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Poor Sleep and Insomnia Linked to Low Pain Tolerance

Poor Sleep and Insomnia Linked to Low Pain Tolerance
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According to new research, people suffering from insomnia and other sleep issues have an increased sensitivity to pain.

The fascinating study was conducted by researchers at the Norwegian Institute of Public Health, and included more than 10,400 adults who had been enrolled in a large, long-term Norwegian health study.

Participants were asked various questions about their sleep habits, including those regarding insomnia, sleep duration, how long it took them to fall asleep and the relationship between poor sleep and pain sensitivity. To test pain sensitivity, the participants were asked to hold their hand in cold water bath for 106 seconds.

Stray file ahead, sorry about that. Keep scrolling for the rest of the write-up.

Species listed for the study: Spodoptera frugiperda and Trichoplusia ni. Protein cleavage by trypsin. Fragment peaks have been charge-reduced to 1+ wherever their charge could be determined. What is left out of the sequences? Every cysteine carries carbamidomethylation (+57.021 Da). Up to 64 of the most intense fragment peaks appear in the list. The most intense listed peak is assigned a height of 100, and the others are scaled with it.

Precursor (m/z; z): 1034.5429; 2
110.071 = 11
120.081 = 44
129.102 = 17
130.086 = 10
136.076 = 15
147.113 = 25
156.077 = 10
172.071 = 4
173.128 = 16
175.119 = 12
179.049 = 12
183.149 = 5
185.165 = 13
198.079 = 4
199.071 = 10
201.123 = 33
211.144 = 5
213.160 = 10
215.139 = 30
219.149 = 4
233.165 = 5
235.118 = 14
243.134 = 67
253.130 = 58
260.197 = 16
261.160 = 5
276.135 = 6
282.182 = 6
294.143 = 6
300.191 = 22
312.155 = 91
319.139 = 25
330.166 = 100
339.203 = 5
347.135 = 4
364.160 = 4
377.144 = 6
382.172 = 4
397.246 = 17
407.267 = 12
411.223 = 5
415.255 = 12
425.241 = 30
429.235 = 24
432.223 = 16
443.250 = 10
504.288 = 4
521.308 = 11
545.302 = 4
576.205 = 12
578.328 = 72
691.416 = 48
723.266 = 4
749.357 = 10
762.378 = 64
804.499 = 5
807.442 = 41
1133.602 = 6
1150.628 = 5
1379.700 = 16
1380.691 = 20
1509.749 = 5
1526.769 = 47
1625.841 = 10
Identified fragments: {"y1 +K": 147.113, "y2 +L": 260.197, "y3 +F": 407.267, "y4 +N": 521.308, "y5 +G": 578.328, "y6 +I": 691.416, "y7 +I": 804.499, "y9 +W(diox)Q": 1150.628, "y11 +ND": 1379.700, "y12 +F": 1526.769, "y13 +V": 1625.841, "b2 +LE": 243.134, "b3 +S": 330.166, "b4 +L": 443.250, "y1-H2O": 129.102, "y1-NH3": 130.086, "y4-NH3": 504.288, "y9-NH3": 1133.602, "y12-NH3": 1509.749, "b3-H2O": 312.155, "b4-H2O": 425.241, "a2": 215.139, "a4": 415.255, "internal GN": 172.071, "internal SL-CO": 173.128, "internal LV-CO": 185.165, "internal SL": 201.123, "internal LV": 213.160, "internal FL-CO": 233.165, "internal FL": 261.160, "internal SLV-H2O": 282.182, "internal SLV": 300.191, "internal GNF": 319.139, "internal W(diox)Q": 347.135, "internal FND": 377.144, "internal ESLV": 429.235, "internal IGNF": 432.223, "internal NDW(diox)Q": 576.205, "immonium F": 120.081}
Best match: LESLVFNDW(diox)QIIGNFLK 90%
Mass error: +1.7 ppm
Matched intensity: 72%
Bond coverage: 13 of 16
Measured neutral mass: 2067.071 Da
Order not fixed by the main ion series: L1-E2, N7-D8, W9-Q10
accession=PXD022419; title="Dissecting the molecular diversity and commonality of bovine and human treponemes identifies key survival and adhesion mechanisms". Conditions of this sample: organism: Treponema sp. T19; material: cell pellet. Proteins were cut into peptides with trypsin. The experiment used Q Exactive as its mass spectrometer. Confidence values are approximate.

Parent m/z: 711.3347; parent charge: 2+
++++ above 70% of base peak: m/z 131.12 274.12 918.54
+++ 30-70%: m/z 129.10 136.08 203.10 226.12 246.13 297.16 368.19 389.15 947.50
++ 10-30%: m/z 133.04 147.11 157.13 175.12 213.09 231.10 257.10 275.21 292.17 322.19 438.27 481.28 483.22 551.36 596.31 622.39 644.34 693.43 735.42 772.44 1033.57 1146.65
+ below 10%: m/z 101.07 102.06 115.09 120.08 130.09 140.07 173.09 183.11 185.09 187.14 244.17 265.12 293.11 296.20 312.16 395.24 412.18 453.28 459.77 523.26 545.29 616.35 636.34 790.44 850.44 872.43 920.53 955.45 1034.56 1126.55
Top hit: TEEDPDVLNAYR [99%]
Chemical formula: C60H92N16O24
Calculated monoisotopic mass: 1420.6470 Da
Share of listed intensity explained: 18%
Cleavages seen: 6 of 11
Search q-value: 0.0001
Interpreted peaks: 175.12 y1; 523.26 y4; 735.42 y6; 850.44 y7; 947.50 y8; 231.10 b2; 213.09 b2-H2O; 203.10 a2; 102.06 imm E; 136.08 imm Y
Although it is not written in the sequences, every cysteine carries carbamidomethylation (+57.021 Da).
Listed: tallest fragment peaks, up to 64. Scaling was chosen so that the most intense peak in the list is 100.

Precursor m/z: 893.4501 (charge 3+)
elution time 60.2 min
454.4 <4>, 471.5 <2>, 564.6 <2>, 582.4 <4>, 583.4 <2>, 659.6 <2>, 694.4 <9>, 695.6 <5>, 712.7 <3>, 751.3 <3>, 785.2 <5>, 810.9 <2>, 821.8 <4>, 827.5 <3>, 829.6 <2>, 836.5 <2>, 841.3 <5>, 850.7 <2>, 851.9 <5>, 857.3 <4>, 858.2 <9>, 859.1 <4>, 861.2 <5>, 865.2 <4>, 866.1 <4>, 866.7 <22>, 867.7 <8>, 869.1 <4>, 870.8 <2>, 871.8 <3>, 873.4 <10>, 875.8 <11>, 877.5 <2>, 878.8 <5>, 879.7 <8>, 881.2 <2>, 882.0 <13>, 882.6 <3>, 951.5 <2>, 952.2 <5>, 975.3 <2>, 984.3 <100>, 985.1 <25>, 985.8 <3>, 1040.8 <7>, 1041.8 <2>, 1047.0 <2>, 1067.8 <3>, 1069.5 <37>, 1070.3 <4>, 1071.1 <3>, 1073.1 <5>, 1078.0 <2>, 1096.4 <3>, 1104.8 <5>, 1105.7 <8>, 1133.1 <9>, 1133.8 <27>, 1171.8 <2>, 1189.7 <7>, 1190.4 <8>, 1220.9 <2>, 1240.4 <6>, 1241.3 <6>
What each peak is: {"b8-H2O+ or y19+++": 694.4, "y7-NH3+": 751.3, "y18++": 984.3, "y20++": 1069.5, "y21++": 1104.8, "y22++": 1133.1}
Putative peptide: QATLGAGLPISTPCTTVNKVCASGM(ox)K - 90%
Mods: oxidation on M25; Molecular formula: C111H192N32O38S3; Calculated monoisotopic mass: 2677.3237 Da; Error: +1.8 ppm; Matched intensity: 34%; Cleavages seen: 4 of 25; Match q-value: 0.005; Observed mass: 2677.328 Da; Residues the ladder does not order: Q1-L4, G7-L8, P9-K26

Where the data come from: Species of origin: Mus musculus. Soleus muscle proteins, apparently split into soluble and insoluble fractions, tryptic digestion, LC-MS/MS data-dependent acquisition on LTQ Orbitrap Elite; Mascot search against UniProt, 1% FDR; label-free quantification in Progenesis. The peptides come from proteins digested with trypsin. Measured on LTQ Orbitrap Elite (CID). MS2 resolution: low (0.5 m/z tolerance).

The results showed that 42% of the study participants with insomnia were more likely to remove their hand from the water early, compared to 31% of the participants who did so and did not have the sleep disorder. Overall, 32% of the subjects complete the cold pressor test.

Pain sensitivity was also found to increase with the severity of insomnia. The participants that reported high problems with both insomnia and chronic pain were more than twice as likely to have reduced tolerance to pain.

Published in the official publication of the International Association for the Study of Pain, PAIN, this is the first study tie insomnia and poor sleep to a lower tolerance for pain in a large population. While the researchers weren’t able to find a cause-and-effect relationship, it is theorized that psychological factors could be at play.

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